“Just because someone will buy it doesn’t mean that anyone should make or sell it.” ~ Gloria Zemer
“In a presentation to my marketing class you indicated that we shouldn’t necessarily sell what markets will buy. What exactly does that mean for graduates with no authority? How are we to argue with managements that justify making and selling questionable products and services to remain competitive and in business? Isn’t it true that if one company doesn’t capture and monetize those questionable opportunities, competitors will? How are we to rationalize risking the high road in a global market that isn’t driven by conscientious capitalism? What’s the likelihood that jobs, companies, and the cause will be lost when some companies refuse to make what others will?”
I respect and appreciate your questions- they are fair and good questions. But, they weren’t the point then and they aren’t the critical starting point now. Not for you. Every one of us should consciously take the time to evaluate what it is that we want to contribute to the world through our work and service. You owe it to yourself to consider who you are and what you want to create through your career long before you are wrestling managers and strategies, which doesn’t mean that you won’t find yourself wrestling managers and strategies.
The most influential people (and the most powerful brands) live by their “own” code. Good, bad or otherwise…they are sold out to a purpose that informs their way of thinking, deciding, working, and being. Because they know what drives them, they trust themselves; they hold themselves accountable to a higher authority and a standard that is all their own. They set audacious goals that are consistent with and honor the purpose. Their contributions reflect their ideology ensuring they fulfill their focused ambitions.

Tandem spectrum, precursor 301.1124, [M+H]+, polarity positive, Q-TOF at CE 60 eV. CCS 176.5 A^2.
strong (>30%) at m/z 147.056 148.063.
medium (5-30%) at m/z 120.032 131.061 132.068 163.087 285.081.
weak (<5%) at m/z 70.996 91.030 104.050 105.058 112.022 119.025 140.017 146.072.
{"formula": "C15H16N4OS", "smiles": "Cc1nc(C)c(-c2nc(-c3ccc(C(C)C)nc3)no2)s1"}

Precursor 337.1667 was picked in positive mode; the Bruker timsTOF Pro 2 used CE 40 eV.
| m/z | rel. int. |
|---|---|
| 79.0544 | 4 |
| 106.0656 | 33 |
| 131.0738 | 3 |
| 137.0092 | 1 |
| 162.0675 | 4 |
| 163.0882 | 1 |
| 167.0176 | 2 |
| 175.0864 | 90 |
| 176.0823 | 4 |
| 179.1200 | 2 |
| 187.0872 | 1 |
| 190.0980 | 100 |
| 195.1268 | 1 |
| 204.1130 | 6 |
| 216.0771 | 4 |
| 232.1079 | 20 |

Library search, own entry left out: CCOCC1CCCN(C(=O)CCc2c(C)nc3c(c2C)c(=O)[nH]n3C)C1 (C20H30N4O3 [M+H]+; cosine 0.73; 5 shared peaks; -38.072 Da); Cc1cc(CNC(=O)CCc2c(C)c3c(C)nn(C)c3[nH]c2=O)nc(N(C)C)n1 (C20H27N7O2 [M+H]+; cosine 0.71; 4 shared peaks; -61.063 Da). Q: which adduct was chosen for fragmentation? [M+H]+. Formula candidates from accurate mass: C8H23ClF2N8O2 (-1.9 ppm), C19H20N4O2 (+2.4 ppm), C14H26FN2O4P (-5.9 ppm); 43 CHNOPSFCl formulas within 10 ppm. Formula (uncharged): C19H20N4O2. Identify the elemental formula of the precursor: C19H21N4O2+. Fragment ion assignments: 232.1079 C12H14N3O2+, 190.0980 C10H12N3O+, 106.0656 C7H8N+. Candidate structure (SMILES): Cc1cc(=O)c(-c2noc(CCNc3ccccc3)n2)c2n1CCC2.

What I challenged you to do was to be precise about what you stand for and what you believe, to determine what you want to contribute and decide what you won’t do for money. I asked you to identify your code and start shaping your mantra. I encouraged you to exercise your authority to live and decide according to a purpose of your own making. Because I know that we get into trouble when we don’t know who we are as people, leaders, and brands.
“The problem, often not discovered until late in life, is that when you look for things in life like love, meaning, motivation, it implies they are sitting behind a tree or under a rock. The most successful people in life recognize, that in life they create their own love, they manufacture their own meaning, they generate their own motivation. For me, I am driven by two main philosophies, know more today about the world than I knew yesterday. And lessen the suffering of others. You’d be surprised how far that gets you.”
Neil deGrasse Tyson’s response on Reddit when asked “What can you tell a young man looking for motivation in life itself?”
Rest of the question (full disclosure):
“I’m not at odds with the ideology or your statement as much as the challenge that it presents. I wish I could have asked in person but we ran out of time. The conflict that my classmates and I have to confront is that we don’t work for people that think like you. It’s likely that there aren’t enough people in leadership positions that think like you. My generation has values. Unfortunately, we are forced to choose our values or a job. You were an awesome presenter. You certainly have spunk.”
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